Madonna Film Sweeps RAZZIE Awards
By Christopher Michaud
LOS ANGELES (Reuters) - Maybe they should
just rename these awards "the Madonnas."
Madonna and director-husband Guy Ritchie
"Swept Away" the competition with their widely reviled
box office bomb of the same name at the 23rd annual Razzie awards
on Saturday which "honor" the worst of the worst in
The Razzies are traditionally awarded a day
before the Oscars, Hollywood's highest honors which are set for
"Swept Away," a remake of Italian
director Lina Wertmuller's 1974 classic about a bourgeois woman
shipwrecked in the Mediterranean with her yacht's communist cook,
swept the Razzies with nods for worst film, worst performance by
an actress, worst remake, worst screen couple (Madonna and
co-star Adriano Giannini) and worst director Ritchie.
The first cinematic collaboration between
the aging pop star and the British director also suffered the
ignominious distinction of being the Razzie's lowest-grossing
worst film ever, having "earned" a whopping $598,645 in
box office receipts, the Razzies award givers said.
Actually Madonna, who can now boast a
collection of five worst actress Razzies in her curio cabinet --
not to mention having been crowned worst actress of the century
-- had to share the honor this year with fellow pop star Britney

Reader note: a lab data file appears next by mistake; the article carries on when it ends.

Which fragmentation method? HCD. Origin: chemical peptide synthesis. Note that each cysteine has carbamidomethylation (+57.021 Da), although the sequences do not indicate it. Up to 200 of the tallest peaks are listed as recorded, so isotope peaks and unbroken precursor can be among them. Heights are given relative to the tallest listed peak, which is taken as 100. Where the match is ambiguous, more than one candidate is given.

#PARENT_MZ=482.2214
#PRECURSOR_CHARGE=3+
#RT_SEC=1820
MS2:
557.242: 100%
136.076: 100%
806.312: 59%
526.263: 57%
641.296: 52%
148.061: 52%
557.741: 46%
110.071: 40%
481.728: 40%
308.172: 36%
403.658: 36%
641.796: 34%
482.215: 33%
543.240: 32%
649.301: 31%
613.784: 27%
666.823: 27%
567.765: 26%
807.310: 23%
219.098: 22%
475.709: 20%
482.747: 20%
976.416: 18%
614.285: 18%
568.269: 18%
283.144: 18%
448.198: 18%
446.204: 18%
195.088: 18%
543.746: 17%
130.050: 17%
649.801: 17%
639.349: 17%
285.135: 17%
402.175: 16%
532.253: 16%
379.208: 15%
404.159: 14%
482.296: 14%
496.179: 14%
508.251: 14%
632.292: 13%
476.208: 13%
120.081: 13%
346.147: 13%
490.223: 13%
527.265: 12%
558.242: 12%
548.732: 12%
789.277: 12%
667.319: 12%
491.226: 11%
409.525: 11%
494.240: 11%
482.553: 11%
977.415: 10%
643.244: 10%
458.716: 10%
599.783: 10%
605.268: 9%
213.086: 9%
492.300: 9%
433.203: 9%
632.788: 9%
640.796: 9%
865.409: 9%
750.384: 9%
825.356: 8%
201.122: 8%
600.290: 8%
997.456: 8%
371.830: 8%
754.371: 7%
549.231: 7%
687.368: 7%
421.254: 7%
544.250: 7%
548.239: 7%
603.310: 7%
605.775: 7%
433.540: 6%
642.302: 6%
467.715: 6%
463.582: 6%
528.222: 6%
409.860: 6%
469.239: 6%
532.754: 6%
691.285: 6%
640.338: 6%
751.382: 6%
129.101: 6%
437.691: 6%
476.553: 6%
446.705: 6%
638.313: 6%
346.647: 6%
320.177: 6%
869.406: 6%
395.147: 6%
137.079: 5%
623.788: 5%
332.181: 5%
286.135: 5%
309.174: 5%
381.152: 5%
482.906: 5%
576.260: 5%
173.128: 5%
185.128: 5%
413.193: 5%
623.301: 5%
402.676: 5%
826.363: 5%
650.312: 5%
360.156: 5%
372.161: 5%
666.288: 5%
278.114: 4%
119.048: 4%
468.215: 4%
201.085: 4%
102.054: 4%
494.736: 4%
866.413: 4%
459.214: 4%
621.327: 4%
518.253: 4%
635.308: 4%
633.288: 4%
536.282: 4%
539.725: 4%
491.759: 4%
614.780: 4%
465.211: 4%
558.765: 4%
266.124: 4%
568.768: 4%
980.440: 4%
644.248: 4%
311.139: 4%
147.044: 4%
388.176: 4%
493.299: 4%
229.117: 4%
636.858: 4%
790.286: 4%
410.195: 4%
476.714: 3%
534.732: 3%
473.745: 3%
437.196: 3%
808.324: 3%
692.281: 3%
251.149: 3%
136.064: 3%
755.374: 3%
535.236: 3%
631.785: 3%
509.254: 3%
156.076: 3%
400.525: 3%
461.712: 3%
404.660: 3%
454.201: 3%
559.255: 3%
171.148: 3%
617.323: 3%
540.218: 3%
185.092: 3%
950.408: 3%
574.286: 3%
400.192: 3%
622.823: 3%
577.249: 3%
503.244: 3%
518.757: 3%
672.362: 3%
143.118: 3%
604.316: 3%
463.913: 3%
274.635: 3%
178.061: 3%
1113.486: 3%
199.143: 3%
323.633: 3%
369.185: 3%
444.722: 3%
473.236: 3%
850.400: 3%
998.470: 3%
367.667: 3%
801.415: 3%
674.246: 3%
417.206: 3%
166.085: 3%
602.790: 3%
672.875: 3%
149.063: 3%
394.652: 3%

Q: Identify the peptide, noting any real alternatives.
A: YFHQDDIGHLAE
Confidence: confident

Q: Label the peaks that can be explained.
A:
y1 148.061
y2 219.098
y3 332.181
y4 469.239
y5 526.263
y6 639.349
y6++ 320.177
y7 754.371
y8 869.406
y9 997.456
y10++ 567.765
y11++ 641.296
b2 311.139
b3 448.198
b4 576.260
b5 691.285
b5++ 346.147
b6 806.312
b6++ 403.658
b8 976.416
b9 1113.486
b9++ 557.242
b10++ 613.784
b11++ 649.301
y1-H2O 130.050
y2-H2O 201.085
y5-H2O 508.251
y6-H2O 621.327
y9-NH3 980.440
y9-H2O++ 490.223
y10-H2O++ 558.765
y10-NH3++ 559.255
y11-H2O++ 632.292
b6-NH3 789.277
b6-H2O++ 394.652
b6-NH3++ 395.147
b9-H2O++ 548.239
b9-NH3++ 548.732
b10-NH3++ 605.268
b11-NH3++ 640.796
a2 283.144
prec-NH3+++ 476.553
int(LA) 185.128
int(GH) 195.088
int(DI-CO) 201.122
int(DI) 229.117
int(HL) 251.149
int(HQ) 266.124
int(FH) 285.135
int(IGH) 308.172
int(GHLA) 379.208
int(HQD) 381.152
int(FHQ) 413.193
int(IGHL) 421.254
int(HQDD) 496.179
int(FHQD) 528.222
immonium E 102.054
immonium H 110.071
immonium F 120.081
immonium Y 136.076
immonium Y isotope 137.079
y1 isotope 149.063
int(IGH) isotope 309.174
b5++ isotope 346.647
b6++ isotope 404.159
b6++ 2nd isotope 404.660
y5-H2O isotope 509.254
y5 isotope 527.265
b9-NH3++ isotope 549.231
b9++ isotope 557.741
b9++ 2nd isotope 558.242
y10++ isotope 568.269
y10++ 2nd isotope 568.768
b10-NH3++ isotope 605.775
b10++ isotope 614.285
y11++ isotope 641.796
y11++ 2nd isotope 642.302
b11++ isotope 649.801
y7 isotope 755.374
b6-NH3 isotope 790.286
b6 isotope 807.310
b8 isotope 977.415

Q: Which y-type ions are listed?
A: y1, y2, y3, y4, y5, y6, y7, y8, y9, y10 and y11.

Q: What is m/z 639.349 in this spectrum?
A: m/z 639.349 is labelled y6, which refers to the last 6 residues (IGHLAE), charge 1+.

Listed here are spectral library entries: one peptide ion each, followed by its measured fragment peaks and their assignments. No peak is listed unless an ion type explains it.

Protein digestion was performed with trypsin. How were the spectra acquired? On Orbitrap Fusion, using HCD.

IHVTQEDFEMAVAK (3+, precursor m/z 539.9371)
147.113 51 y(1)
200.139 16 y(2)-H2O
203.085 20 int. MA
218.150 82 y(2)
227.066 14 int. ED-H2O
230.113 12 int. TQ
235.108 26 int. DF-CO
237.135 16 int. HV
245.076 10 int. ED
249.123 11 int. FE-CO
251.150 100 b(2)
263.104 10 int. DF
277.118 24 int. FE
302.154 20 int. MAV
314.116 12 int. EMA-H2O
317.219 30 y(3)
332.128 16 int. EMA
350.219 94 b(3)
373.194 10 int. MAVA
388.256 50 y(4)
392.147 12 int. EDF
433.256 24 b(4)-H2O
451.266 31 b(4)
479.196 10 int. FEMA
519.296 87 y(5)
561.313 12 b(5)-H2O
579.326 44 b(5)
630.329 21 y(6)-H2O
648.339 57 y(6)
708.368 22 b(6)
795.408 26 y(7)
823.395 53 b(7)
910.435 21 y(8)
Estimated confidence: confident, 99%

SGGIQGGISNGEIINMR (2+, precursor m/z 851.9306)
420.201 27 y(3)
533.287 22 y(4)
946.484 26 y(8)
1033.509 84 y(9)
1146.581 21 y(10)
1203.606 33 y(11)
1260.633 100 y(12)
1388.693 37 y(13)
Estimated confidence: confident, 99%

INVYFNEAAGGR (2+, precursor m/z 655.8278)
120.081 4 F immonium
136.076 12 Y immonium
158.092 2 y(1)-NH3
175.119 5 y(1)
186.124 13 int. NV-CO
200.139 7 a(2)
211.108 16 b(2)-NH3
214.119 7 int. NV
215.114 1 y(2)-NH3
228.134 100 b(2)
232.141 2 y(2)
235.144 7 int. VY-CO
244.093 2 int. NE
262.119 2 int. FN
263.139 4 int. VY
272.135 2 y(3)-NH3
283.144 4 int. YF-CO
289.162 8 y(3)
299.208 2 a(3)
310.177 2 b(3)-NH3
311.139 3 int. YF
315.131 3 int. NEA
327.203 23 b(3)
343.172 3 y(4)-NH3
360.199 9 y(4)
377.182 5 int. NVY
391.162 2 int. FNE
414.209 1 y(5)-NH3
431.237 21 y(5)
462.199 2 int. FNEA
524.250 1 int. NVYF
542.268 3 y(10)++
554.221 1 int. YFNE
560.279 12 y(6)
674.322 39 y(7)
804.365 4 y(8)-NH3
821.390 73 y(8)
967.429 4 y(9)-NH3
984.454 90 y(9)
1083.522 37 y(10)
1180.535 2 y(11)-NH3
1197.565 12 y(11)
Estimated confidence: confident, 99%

For her screen debut Spears chose
"Crossroads," in which as critics noted she dug deep
into her creative vault to transform every fiber of her being
into her character of ... an aspiring pop star.
"Crossroads" opens with Spears'
character dancing in her underwear to Madonna's "Open Your
Heart to Me." So now they have another bond.
WORST ORIGINAL SONG
Spears also grabbed the worst original song
honors for "I'm Not a Girl, Not Yet a Woman" from the
"Swept Away"'s five
"wins" tied the mark for most Razzies set by such
unforgettable movie train wrecks as "Mommie Dearest,"
"The Post Man," "Wild Wild West" and
"Freddy Got Fingered."
Seemingly on a roll, Razzie voters also saw
fit to bestow its worst supporting actress award on Madonna for
her fleeting cameo in the James Bond flick "Die Another
The Razzies, formally administered by the
non-profit Golden Raspberry Award Foundation, did not reserve its
brickbats for pop stars who think they're actresses, of course.
Italian actor/director and past Oscar winner
Roberto Benigni ("Life is Beautiful") apparently gave
new meaning to the term wooden acting with his poorly dubbed
folly "Pinocchio," which apparently even children
didn't want to see during its abortive Christmas release.
Even Hollywood superpower George Lucas and
his "Star Wars" cash cow franchise did not escape
unscathed. His "disappointing fifth entry from a galaxy far,
far too long," as the Razzie folks put it, "Star Wars
Episode II: Attack of the Clones," snagged Razzies for
Hayden Christensen as worst supporting actor and worst screenplay
for Lucas himself.
Winners were determined by ballots mailed to
563 Golden Raspberry Award Foundation members throughout 39 U.S.
states and a dozen other countries.
The award itself is a handcrafted,
golf-ball-sized raspberry atop a mangled reel of Super 8 film.
Spray-painted gold, it is said to have an estimated street value
But that, of course, doesn't account for
03/22/03 14:29 ET